Adjust salt, pepper and honey to taste –it  should taste like something you would want on your salad.  If you have plenty of time, marinate the pounded chicken for up to 12 hours, but feel free to be lazy and just salt and pepper the chicken before frying.

Fry the chicken in some more olive oil until cooked through — about three minutes per side.  Meanwhile, let the tomatoes and olives sit in the viniagrette.  When the chicken is done, remove from the heat and let sit, covered.  Add the tomato mixture to the pan and heat until just warmed through.  Mix in

  • 2 oz goat cheese

and pour on top of the chicken.

We often serve this with roasted potatoes or with jasmine rice and some sort of green vegetable on the side.

Whole Wheat Pumpkin Muffins

January 15, 2009

Mt. Muffin

Mt. Muffin

Also adapted, more seriously, from Pinch My Salt.    These muffins are my go-to snack during the week.  I like to think that because they’re whole wheat, they must be healthy, although, since I’m too lazy to butter my muffins, I just put all the butter in the batter.  I’ll bake a full batch and then freeze most of them.  After 30 seconds in the microwave and 5 minutes in a warm(200-ish degrees) oven, they’re as good as new.  Then I wrap them in foil and take them to school for an afternoon snack.

Makes 24 large muffins.

Recipe

Preheat oven to 375F and prep 24 muffin tins – either with muffin papers or Pam.

Dry ingredients – just mix together in medium sized bowl

  • 5 cups whole wheat flour
  • 4 tsp baking powder
  • 2 tsp baking soda
  • 1 tsp salt
  • 2 tsp ginger
  • 1 tbsp cinnamon
  • 1 1/2 tsp cloves
  • 5 tbsp buttermilk powder(optional)

Wet – stir together in large bowl

  • 1 can pumpkin
  • 4 eggs
  • 1 1/2 cups packed brown sugar
  • 1 1/3 cup milk
  • 1 stick melted butter
  • 2 tsp vanilla

After combining the two(don’t stir too much), stir in

  • 1 cup coarsely chopped nuts(I use walnuts)
  • 1 cup dried cranberries

Fill up the muffin cups and bake for 20-25 minutes, or until the muffins spring back  when poked.

(for my mom – these muffins have 35 carbs each)

Roasted Vegetable Chowder

January 15, 2009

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Vegetables for the roasting

Theory

This recipe was adapted(minimally) from Pinch My Salt.   It can be done with any assortment of autumn/winter vegetables.    The keys to great flavor are the bacon fat, the wine, and enough alliums(onions, leeks and garlic).  For texture,  the ratio of starchy vegetables(like potatoes, yams and squash) to less starchy ones(like broccoli, leeks and onions) are important.  Finally, for color you want to avoid too many yellow vegetables.  I’ve made this with both acorn and butternut squash, and I prefer the less sweet acorn squash.  If you do make it with the butternut, pick a small squash and make sure you have enough white vegetables to counteract the orange.  The vegetables can be chopped as coarsely as you like, however your roasting time will be longer, and a weak blender might not be able to handle the large pieces.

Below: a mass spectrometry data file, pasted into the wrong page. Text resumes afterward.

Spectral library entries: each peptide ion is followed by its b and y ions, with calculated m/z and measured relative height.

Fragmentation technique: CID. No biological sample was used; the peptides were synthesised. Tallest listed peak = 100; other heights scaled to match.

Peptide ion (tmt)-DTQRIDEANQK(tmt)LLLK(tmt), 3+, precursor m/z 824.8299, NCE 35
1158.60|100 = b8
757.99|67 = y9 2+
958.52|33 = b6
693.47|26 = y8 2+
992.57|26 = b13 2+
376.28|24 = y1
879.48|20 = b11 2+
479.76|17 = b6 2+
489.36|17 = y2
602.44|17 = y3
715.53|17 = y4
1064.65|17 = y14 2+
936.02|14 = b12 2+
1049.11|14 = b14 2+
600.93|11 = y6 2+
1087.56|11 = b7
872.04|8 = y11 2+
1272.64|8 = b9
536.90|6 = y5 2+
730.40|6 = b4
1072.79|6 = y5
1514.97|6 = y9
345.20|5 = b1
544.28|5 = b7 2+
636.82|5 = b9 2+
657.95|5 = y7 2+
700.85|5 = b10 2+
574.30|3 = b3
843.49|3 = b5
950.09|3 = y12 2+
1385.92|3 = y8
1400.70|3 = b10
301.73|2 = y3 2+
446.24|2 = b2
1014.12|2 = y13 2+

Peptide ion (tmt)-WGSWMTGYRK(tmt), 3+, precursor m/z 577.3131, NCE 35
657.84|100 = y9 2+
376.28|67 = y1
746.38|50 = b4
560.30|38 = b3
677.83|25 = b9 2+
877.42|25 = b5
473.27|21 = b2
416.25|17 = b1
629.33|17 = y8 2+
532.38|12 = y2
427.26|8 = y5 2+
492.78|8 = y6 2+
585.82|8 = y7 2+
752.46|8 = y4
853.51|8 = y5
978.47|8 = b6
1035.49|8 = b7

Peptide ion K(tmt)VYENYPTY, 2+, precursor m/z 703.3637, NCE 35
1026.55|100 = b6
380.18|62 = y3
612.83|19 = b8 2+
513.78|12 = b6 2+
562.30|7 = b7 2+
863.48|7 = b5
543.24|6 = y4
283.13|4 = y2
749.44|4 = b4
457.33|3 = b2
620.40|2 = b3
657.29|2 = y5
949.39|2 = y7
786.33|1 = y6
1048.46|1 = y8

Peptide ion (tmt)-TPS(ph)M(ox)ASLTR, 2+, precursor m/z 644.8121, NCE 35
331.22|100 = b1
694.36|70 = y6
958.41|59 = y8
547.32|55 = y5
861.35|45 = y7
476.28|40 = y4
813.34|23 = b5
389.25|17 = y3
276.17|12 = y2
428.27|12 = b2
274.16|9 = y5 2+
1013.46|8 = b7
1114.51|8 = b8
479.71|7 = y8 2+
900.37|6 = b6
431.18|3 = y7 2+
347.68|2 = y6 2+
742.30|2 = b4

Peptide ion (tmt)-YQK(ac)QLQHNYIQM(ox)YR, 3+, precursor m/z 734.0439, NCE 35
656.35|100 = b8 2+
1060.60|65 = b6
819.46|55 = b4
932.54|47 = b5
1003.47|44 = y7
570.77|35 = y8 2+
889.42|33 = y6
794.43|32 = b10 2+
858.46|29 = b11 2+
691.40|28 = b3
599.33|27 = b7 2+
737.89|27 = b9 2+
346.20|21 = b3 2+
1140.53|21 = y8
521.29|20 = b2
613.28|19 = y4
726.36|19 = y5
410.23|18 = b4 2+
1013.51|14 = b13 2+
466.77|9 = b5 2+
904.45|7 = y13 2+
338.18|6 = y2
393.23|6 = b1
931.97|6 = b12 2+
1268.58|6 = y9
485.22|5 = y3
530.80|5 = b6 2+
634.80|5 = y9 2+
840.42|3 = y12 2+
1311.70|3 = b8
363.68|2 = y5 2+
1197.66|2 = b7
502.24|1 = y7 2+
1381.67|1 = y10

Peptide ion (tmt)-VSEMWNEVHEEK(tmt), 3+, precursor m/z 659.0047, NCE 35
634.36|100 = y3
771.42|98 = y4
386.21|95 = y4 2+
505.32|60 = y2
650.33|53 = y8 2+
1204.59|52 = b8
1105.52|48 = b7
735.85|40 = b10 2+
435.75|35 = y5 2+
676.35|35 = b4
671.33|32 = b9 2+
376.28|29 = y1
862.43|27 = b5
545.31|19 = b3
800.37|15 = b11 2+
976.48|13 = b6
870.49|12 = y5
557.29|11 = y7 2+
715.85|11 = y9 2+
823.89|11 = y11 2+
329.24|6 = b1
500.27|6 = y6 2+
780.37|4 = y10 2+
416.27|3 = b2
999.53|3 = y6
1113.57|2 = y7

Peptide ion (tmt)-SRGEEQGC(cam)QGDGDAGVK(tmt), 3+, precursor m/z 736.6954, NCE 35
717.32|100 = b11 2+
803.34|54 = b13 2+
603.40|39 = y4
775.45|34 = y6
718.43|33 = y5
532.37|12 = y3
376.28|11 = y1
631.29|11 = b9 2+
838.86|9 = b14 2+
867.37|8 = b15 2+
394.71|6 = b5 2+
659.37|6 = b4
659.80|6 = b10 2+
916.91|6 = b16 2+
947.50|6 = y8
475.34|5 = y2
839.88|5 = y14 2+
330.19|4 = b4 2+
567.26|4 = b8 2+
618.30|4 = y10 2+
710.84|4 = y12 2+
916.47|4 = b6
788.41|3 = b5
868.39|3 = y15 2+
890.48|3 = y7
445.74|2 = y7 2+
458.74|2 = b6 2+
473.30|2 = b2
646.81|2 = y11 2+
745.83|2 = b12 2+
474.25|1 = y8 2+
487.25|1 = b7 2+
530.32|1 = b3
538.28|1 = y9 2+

Ingredients

First, preheat the oven to 400 degrees and start roasting the squash

  • Acorn squash, halved and deseeded
  • olive oil to coat
  • ground coriander, salt and freshly ground pepper

Next up, a roasting pan-ful of vegetables

  • Small head of cauliflower, coarsely chopped
  • Head of broccoli, coarsely chopped
  • Yam, peeled and coarsely chopped
  • Russet potato, coarsely chopped
  • 2-3 leeks, cleaned well and sliced
  • 4-6 cloves of garlic, peeled and with green centers removed
  • 1 onion, coarsely chopped

Added to these

  • 3 tbsp olive oil
  • 1 tsp (dried) thyme
  • 1/2 tsp (dried) sage
  • 1/2 tsp ground coriander
  • 1 tsp salt
  • freshly ground pepper
  • 1/2 cup white wine
  • 1 cup chicken broth

Roast in a 400 degree oven until tender – anywhere from 30 min to 2 hours, depending on how coarsely you chopped the vegetables.   Stir every 15-20 minutes to avoid burnt edges.

Next, fry up a mire-pois in bacon fat:

  • 1 tbsp leftover bacon fat
  • 1 tbsp olive oil
  • 1/2 onion chopped
  • 1 stalk of celery, chopped
  • 1 carrot, peeled and chopped

Add the roasted vegetables and enough broth to allow you to puree the vegetables, washing the roasting pan in broth to get out all the flavor of the wine and herbs.

  • 3 cups chicken broth

After the vegetables are pureed, stir in

  • 1 cup milk
  • 1 cup canned or (defrosted) frozen corn

And adjust salt and pepper to taste.  If it tastes too sweet, finish adjusting the salt and then add small amounts of lemon juice.  The soup freezes well – just reheat gently.